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by Terri Hogan
Senior Staff Writer
Marisa W. Harris, 22, the Olney woman who died last month while driving on Interstate 66 in Fairfax County, Va., after a 12-year-old boy jumped from an overpass and landed on her car, was a kind and loving young woman who cherished her friends and family, and had a strong desire to work with children, said her mother, Leigh Miller.
“She loved her dog, a Wheaten terrier, more than anything,” her mother said. “Most of her pictures were with the dog.”
Harris loved to travel and spent her free time enjoying the outdoors with her boyfriend, hiking or sightseeing in the Washington, D.C., area, Miller said.
Her mother said Harris “caught the travel bug early.” She loved to travel internationally and had spent a semester studying abroad in Italy.
“She loved everything about it,” she said.
Harris grew up in Olney, attending Julia Brown Montessori, Brooke Grove Elementary, William H. Farquhar Middle School and Sherwood High School.
She graduated from Sherwood in 2013.
“I recognized her when I saw her photo,” Principal William Gregory said. “I did not know her well, but I remember she was a nice person.”
Harris graduated from Towson University and was a first-year graduate student in the clinical mental health program at Marymount University in Arlington.
While at Towson, she went on a service trip to San Miguel, Mexico, where she worked at a community daycare center.
Miller said that trip solidified Marisa’s desire to work with children.
“She believed that if you staved off some of the problems when children were younger, you could have a bigger impact,” she said. “The irony of the situation is definitely something that really stands out, for sure.”
The 12-year-old boy was transported to Fairfax Inova Hospital and was being treated for life-threatening injuries, police said. No further information could be found by The Greater Olney News press time.
The Virginia State Police Fairfax Division Crash Reconstruction Team and Bureau of Criminal Investigation’s Fairfax Field Office personnel responded to the scene to assist with the investigation.
The incident was being investigated as an attempted suicide, police said.
The Olney Psychiatric and Counseling Center sees about 600 patients a month, about half of which are teens and adolescents.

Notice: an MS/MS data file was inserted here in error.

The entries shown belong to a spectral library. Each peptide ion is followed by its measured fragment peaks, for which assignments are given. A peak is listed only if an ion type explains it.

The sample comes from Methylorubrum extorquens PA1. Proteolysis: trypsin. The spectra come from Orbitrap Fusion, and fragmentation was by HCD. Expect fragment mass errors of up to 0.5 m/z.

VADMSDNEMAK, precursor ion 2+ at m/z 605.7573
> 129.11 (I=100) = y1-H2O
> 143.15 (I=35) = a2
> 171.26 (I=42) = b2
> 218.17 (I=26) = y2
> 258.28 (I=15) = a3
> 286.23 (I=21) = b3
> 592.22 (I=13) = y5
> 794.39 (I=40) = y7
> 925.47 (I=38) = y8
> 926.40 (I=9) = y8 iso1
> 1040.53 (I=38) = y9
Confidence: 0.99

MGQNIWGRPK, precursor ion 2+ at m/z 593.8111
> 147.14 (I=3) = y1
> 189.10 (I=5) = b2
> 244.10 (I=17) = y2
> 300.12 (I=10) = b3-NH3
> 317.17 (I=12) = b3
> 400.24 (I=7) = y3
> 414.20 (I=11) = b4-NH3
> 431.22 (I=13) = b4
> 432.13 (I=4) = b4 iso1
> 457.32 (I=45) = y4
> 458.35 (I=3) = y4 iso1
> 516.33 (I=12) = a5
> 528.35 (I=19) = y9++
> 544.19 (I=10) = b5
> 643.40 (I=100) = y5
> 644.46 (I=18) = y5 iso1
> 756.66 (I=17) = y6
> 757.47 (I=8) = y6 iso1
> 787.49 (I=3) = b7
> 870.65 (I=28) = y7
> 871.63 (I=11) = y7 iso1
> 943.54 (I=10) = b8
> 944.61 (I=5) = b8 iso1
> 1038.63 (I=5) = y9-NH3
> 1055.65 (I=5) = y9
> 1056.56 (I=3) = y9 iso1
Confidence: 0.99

“What we are seeing is that the kids that are coming in are more depressed and their feelings are more intense than they used to be,” said Kim Wells, a licensed clinical social worker and owner of Olney Psychiatric and Counseling Center. “They tend to be more impulsive.”
Wells’ comments are general in nature, not specific to the 12-year-old boy.
She said many families are unaware that their children are depressed.
“There aren’t always a whole lot of signs and I find this very scary,” Wells said.
She believes a lot has to do with social media. Children are not focusing on relationships and building supportive connections.
“When they get into crisis, they don’t have a lot of patience because they are used to immediate gratification, and they haven’t learned how to deal with uncomfortable feelings,” she said.
Wells suggested that parents talk with their children and watch for signs of depression such as giving away their possessions, grades dropping or changes in eating. She also suggests that parents have conversations with their children without their cell phones.
Police responded at 4:18 p.m. Oct. 28 to the incident, which occurred in the eastbound lanes of Interstate 66 at the Cedar Lane overpass near Exit 62 for Nutley Street.
Virginia State Police said the impact incapacitated Harris and the 23-year-old front-seat passenger steered the vehicle off the interstate. The 2005 Ford Escape came to a stop on the left shoulder against the Jersey wall, police said.
Harris died at the scene, police reported. The front-seat passenger was Harris’ boyfriend, according to Miller, who added it does not appear that he sustained any physical injuries.
She said Harris’ family wants to acknowledge her daughter’s boyfriend, who “heroically steered the car off the road, averting what could have been a much larger tragedy.”
The family is planning a memorial service to be held in the next few weeks, which will be open to the public. Miller said the details will be announced when plans are finalized.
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